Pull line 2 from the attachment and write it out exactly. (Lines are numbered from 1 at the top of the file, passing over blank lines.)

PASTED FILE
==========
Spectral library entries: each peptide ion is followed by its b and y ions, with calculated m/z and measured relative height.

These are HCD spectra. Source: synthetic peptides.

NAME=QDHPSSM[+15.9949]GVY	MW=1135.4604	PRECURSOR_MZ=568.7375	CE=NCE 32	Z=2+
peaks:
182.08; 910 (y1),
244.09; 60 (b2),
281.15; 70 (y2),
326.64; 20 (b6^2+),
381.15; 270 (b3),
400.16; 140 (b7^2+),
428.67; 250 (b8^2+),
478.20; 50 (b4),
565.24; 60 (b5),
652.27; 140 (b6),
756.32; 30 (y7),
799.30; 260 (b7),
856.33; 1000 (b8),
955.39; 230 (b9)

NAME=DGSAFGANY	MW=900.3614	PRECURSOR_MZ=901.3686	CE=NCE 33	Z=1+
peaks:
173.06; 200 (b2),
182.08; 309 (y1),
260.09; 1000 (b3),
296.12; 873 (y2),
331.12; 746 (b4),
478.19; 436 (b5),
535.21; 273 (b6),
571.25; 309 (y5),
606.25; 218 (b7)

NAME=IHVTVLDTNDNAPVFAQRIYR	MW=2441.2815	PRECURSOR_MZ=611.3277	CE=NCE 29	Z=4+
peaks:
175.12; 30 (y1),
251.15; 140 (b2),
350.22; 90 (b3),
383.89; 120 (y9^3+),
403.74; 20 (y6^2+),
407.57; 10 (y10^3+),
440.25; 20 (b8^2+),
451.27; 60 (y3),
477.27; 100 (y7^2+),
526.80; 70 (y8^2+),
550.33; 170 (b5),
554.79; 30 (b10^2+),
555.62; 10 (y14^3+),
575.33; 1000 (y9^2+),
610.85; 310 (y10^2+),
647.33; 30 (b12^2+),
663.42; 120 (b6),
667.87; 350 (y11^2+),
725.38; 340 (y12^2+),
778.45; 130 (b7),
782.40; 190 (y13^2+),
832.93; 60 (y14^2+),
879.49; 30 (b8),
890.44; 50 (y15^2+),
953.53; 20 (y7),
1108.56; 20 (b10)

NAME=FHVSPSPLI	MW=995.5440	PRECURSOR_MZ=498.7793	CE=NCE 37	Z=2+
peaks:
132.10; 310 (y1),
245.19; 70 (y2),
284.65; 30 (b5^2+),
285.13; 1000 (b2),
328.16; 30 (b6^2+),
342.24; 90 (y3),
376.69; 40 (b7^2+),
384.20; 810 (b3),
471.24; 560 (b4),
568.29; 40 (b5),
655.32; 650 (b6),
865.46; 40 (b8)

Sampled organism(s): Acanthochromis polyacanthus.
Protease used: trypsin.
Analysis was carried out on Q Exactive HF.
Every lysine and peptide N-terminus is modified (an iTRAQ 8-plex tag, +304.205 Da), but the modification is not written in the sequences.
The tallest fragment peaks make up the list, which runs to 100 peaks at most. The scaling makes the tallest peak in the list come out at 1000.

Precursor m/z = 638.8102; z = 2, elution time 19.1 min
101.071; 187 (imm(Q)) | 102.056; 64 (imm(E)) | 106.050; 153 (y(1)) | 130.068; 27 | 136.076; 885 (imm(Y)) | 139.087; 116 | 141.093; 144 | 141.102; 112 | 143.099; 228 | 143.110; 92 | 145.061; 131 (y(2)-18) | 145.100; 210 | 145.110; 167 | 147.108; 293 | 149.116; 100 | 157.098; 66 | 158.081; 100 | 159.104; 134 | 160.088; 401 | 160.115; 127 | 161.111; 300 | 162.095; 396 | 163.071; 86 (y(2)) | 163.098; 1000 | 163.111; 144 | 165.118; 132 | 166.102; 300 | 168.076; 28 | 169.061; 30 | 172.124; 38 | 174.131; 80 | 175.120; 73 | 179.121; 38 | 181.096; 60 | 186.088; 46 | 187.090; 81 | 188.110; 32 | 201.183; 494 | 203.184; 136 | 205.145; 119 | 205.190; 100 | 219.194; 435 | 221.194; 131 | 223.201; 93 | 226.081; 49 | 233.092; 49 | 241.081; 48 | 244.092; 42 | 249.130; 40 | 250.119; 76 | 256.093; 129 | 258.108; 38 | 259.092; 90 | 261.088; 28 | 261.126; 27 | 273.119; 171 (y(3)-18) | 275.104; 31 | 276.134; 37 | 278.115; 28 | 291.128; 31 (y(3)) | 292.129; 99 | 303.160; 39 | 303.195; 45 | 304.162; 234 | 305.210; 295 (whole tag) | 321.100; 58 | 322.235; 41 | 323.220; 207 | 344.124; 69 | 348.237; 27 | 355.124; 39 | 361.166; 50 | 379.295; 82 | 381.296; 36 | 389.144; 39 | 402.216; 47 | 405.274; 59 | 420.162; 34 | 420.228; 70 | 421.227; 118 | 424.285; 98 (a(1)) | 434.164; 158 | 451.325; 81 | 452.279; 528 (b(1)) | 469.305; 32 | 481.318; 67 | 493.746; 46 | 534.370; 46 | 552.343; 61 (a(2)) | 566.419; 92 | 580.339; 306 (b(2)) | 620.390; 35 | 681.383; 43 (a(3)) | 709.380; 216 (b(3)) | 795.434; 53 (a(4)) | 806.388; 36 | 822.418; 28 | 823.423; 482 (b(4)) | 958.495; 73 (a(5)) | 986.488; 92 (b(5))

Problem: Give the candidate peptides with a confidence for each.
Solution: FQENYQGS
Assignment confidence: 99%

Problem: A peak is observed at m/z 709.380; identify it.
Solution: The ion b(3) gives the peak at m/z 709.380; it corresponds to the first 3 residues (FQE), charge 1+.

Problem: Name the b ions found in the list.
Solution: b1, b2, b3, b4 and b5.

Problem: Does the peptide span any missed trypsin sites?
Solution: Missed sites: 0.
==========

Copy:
These are HCD spectra. Source: synthetic peptides.